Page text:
By Jim Lindsay
We set up the Moorfoot mating apiary in spring of this year. The site, one thousand feet above sea level, has only three apiaries registered within a 10-kilometre radius. We set up hive stands to potentially support 20 drone supplying colonies, an optimistic projection perhaps, but the next few seasons will tell.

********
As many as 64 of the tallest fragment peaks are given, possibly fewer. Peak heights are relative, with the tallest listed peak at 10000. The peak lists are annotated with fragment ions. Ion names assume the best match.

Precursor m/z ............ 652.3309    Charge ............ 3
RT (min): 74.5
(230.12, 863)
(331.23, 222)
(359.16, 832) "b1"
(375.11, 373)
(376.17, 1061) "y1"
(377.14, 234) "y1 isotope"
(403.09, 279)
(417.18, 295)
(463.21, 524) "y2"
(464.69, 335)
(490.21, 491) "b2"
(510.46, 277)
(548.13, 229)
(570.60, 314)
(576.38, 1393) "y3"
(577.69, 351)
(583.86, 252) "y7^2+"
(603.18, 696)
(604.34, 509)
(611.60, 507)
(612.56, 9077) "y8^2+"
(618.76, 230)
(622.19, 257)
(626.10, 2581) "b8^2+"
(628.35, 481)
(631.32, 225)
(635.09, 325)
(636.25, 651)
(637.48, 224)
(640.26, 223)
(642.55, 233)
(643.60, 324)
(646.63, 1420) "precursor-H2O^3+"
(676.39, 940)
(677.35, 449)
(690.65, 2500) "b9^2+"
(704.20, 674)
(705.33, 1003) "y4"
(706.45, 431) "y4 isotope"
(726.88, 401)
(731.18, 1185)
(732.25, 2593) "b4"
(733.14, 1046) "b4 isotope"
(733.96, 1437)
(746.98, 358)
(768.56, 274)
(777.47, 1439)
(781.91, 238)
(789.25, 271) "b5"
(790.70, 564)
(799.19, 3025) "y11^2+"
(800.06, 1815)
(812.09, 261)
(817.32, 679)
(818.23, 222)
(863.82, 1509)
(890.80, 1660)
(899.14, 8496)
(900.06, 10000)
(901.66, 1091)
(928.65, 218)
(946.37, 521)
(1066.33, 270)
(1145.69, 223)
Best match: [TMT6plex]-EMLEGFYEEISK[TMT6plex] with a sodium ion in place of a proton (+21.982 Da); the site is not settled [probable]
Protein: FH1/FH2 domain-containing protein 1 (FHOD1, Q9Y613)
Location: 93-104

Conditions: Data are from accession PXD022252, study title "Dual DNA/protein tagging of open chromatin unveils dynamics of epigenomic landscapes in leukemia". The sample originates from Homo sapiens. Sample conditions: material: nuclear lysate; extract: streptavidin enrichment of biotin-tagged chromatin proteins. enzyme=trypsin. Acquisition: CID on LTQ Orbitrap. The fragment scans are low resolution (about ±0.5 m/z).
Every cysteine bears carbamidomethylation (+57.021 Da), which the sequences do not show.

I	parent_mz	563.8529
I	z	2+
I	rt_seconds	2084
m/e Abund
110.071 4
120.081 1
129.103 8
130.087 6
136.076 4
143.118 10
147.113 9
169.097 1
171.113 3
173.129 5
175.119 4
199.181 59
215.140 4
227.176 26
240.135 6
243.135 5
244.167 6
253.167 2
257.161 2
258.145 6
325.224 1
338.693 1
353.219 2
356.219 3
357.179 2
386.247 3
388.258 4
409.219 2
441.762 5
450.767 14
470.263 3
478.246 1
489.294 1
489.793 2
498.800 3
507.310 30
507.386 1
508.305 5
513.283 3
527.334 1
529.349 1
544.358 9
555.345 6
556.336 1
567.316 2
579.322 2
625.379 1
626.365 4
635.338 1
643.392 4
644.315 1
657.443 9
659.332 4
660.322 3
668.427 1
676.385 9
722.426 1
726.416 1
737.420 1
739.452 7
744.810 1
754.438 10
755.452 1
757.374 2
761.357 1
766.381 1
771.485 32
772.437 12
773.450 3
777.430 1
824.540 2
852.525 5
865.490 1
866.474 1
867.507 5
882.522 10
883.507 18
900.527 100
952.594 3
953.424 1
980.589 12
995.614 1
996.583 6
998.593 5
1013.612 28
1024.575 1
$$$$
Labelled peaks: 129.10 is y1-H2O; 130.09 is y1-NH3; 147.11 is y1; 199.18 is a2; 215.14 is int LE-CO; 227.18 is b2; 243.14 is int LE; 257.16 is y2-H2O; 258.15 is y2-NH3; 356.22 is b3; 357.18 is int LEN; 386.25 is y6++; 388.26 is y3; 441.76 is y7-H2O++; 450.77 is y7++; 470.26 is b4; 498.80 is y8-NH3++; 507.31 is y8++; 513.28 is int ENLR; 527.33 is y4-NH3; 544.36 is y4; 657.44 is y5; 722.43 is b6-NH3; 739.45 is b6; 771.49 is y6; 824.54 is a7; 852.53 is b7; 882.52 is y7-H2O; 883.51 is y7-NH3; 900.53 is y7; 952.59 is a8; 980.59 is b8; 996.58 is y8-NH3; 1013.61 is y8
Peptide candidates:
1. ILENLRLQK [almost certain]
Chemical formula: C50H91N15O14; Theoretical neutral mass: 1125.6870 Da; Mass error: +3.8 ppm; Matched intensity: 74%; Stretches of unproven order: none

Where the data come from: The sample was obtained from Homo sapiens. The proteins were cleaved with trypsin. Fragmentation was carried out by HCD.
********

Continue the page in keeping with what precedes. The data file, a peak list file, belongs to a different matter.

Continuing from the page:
This spring was harsh so moving the drone supplying colonies to Moorfoot by mid-May did not risk inadvertently transporting non-Amm drones from over-wintering Edinburgh and surrounding sites. Seven hybrid colonies were set up headed by Amm Colonsay- and Ochils-derived grafted queens. Moorfoot’s forage availability is normally two to three weeks behind the lowland Edinburgh areas so avid uptake of fondant and Candipolline continued well into June. Local forage supplied by snowdrops followed by mature willow, damson, cherry, hazel, hawthorn, rowan and sycamore trees did eventually kick in, and with the insertion of drone frames into the hives, this resulted in a veritable explosion of drone brood formation. A long wait for virgin Amm queens followed but fortunately John Durkacz supplied us with fifteen near- Amm queen cells from his near-native colonies by late summer. We set these up in apideas in a separate shady area. Twelve of these have mated so far, and we are in the process of uniting the mated queens to small three- and four-frame queenless colonies using the paper method. To date all the Apideas presented to the receiver colonies have been accepted. It remains for us to build up the colonies for overwintering and to assess the Amm status of the overwintered colonies next spring.